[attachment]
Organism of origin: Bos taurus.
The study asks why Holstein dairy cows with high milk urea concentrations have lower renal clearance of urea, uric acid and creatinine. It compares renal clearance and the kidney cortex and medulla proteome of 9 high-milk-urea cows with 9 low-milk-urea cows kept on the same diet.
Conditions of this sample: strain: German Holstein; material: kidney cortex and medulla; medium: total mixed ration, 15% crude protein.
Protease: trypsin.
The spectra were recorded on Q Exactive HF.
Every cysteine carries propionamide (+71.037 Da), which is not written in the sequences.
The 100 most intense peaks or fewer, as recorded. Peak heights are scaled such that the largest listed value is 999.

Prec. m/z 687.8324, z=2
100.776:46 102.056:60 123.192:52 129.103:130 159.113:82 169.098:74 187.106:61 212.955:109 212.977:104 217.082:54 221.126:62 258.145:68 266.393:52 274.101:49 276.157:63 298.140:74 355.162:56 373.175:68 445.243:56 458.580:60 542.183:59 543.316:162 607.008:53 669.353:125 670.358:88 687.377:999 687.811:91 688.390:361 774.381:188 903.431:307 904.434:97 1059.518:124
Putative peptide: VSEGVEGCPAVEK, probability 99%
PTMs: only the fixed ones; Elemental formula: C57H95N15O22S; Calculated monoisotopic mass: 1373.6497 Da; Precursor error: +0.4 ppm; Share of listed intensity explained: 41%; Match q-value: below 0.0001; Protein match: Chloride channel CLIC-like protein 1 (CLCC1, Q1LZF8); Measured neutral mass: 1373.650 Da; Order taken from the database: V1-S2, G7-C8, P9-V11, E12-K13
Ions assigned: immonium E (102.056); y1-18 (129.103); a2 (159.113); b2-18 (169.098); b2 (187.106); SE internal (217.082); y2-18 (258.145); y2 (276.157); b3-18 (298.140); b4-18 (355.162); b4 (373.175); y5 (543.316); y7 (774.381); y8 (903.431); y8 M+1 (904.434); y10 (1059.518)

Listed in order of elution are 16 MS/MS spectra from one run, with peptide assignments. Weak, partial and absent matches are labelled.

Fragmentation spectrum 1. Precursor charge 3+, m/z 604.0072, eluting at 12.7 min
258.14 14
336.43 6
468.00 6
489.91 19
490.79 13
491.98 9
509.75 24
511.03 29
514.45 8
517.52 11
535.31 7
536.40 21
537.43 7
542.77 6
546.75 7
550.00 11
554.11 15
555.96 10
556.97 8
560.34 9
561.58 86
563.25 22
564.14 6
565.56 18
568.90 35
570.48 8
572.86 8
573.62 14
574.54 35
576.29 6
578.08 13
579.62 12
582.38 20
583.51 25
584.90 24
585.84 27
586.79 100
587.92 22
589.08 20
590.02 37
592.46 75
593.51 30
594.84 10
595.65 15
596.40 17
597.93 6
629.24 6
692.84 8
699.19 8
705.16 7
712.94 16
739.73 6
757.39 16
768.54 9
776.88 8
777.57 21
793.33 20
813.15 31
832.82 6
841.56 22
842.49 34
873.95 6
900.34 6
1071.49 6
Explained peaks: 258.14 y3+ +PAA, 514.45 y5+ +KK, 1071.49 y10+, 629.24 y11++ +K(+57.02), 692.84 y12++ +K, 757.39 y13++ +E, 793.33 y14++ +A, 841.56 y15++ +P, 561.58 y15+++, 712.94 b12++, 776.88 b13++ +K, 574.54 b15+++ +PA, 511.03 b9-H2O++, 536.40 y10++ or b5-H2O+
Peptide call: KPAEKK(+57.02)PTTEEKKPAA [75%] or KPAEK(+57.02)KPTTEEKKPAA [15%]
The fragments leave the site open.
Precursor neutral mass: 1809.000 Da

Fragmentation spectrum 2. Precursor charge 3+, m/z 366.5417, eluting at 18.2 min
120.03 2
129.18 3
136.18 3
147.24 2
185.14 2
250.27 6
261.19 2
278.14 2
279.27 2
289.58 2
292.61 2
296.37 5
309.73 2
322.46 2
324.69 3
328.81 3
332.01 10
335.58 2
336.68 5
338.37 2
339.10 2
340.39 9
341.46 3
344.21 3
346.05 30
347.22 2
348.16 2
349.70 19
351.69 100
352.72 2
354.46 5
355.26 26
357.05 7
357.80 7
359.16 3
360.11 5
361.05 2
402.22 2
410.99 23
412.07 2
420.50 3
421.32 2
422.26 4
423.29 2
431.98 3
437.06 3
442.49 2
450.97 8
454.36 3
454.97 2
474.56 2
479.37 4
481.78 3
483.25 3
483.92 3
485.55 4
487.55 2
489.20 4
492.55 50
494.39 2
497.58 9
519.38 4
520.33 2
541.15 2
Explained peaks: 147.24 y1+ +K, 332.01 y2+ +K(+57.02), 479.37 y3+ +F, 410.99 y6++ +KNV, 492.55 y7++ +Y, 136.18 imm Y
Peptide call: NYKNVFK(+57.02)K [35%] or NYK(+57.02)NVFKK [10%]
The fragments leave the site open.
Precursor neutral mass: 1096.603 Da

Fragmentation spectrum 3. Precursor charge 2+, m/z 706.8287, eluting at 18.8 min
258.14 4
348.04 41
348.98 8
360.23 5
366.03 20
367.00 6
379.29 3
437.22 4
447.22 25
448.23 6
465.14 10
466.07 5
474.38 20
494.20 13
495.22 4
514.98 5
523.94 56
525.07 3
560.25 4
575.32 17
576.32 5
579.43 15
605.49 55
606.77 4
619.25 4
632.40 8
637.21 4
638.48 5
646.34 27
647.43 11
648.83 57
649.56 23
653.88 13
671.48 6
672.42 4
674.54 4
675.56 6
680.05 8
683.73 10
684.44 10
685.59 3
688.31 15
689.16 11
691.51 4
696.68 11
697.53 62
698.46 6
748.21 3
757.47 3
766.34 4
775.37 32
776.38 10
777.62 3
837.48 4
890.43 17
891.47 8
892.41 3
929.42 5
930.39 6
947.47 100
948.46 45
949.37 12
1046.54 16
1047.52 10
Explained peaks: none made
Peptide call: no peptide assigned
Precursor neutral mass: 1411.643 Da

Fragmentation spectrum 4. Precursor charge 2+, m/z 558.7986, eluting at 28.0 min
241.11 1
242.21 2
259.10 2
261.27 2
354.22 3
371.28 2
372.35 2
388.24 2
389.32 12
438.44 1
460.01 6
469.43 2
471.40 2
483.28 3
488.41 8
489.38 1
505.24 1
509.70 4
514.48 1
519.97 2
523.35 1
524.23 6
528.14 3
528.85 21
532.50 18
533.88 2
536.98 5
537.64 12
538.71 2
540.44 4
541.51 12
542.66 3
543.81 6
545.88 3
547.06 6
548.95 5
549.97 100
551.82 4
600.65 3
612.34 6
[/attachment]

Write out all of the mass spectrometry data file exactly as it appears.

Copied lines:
Organism of origin: Bos taurus.
The study asks why Holstein dairy cows with high milk urea concentrations have lower renal clearance of urea, uric acid and creatinine. It compares renal clearance and the kidney cortex and medulla proteome of 9 high-milk-urea cows with 9 low-milk-urea cows kept on the same diet.
Conditions of this sample: strain: German Holstein; material: kidney cortex and medulla; medium: total mixed ration, 15% crude protein.
Protease: trypsin.
The spectra were recorded on Q Exactive HF.
Every cysteine carries propionamide (+71.037 Da), which is not written in the sequences.
The 100 most intense peaks or fewer, as recorded. Peak heights are scaled such that the largest listed value is 999.

Prec. m/z 687.8324, z=2
100.776:46 102.056:60 123.192:52 129.103:130 159.113:82 169.098:74 187.106:61 212.955:109 212.977:104 217.082:54 221.126:62 258.145:68 266.393:52 274.101:49 276.157:63 298.140:74 355.162:56 373.175:68 445.243:56 458.580:60 542.183:59 543.316:162 607.008:53 669.353:125 670.358:88 687.377:999 687.811:91 688.390:361 774.381:188 903.431:307 904.434:97 1059.518:124
Putative peptide: VSEGVEGCPAVEK, probability 99%
PTMs: only the fixed ones; Elemental formula: C57H95N15O22S; Calculated monoisotopic mass: 1373.6497 Da; Precursor error: +0.4 ppm; Share of listed intensity explained: 41%; Match q-value: below 0.0001; Protein match: Chloride channel CLIC-like protein 1 (CLCC1, Q1LZF8); Measured neutral mass: 1373.650 Da; Order taken from the database: V1-S2, G7-C8, P9-V11, E12-K13
Ions assigned: immonium E (102.056); y1-18 (129.103); a2 (159.113); b2-18 (169.098); b2 (187.106); SE internal (217.082); y2-18 (258.145); y2 (276.157); b3-18 (298.140); b4-18 (355.162); b4 (373.175); y5 (543.316); y7 (774.381); y8 (903.431); y8 M+1 (904.434); y10 (1059.518)

Listed in order of elution are 16 MS/MS spectra from one run, with peptide assignments. Weak, partial and absent matches are labelled.

Fragmentation spectrum 1. Precursor charge 3+, m/z 604.0072, eluting at 12.7 min
258.14 14
336.43 6
468.00 6
489.91 19
490.79 13
491.98 9
509.75 24
511.03 29
514.45 8
517.52 11
535.31 7
536.40 21
537.43 7
542.77 6
546.75 7
550.00 11
554.11 15
555.96 10
556.97 8
560.34 9
561.58 86
563.25 22
564.14 6
565.56 18
568.90 35
570.48 8
572.86 8
573.62 14
574.54 35
576.29 6
578.08 13
579.62 12
582.38 20
583.51 25
584.90 24
585.84 27
586.79 100
587.92 22
589.08 20
590.02 37
592.46 75
593.51 30
594.84 10
595.65 15
596.40 17
597.93 6
629.24 6
692.84 8
699.19 8
705.16 7
712.94 16
739.73 6
757.39 16
768.54 9
776.88 8
777.57 21
793.33 20
813.15 31
832.82 6
841.56 22
842.49 34
873.95 6
900.34 6
1071.49 6
Explained peaks: 258.14 y3+ +PAA, 514.45 y5+ +KK, 1071.49 y10+, 629.24 y11++ +K(+57.02), 692.84 y12++ +K, 757.39 y13++ +E, 793.33 y14++ +A, 841.56 y15++ +P, 561.58 y15+++, 712.94 b12++, 776.88 b13++ +K, 574.54 b15+++ +PA, 511.03 b9-H2O++, 536.40 y10++ or b5-H2O+
Peptide call: KPAEKK(+57.02)PTTEEKKPAA [75%] or KPAEK(+57.02)KPTTEEKKPAA [15%]
The fragments leave the site open.
Precursor neutral mass: 1809.000 Da

Fragmentation spectrum 2. Precursor charge 3+, m/z 366.5417, eluting at 18.2 min
120.03 2
129.18 3
136.18 3
147.24 2
185.14 2
250.27 6
261.19 2
278.14 2
279.27 2
289.58 2
292.61 2
296.37 5
309.73 2
322.46 2
324.69 3
328.81 3
332.01 10
335.58 2
336.68 5
338.37 2
339.10 2
340.39 9
341.46 3
344.21 3
346.05 30
347.22 2
348.16 2
349.70 19
351.69 100
352.72 2
354.46 5
355.26 26
357.05 7
357.80 7
359.16 3
360.11 5
361.05 2
402.22 2
410.99 23
412.07 2
420.50 3
421.32 2
422.26 4
423.29 2
431.98 3
437.06 3
442.49 2
450.97 8
454.36 3
454.97 2
474.56 2
479.37 4
481.78 3
483.25 3
483.92 3
485.55 4
487.55 2
489.20 4
492.55 50
494.39 2
497.58 9
519.38 4
520.33 2
541.15 2
Explained peaks: 147.24 y1+ +K, 332.01 y2+ +K(+57.02), 479.37 y3+ +F, 410.99 y6++ +KNV, 492.55 y7++ +Y, 136.18 imm Y
Peptide call: NYKNVFK(+57.02)K [35%] or NYK(+57.02)NVFKK [10%]
The fragments leave the site open.
Precursor neutral mass: 1096.603 Da

Fragmentation spectrum 3. Precursor charge 2+, m/z 706.8287, eluting at 18.8 min
258.14 4
348.04 41
348.98 8
360.23 5
366.03 20
367.00 6
379.29 3
437.22 4
447.22 25
448.23 6
465.14 10
466.07 5
474.38 20
494.20 13
495.22 4
514.98 5
523.94 56
525.07 3
560.25 4
575.32 17
576.32 5
579.43 15
605.49 55
606.77 4
619.25 4
632.40 8
637.21 4
638.48 5
646.34 27
647.43 11
648.83 57
649.56 23
653.88 13
671.48 6
672.42 4
674.54 4
675.56 6
680.05 8
683.73 10
684.44 10
685.59 3
688.31 15
689.16 11
691.51 4
696.68 11
697.53 62
698.46 6
748.21 3
757.47 3
766.34 4
775.37 32
776.38 10
777.62 3
837.48 4
890.43 17
891.47 8
892.41 3
929.42 5
930.39 6
947.47 100
948.46 45
949.37 12
1046.54 16
1047.52 10
Explained peaks: none made
Peptide call: no peptide assigned
Precursor neutral mass: 1411.643 Da

Fragmentation spectrum 4. Precursor charge 2+, m/z 558.7986, eluting at 28.0 min
241.11 1
242.21 2
259.10 2
261.27 2
354.22 3
371.28 2
372.35 2
388.24 2
389.32 12
438.44 1
460.01 6
469.43 2
471.40 2
483.28 3
488.41 8
489.38 1
505.24 1
509.70 4
514.48 1
519.97 2
523.35 1
524.23 6
528.14 3
528.85 21
532.50 18
533.88 2
536.98 5
537.64 12
538.71 2
540.44 4
541.51 12
542.66 3
543.81 6
545.88 3
547.06 6
548.95 5
549.97 100
551.82 4
600.65 3
612.34 6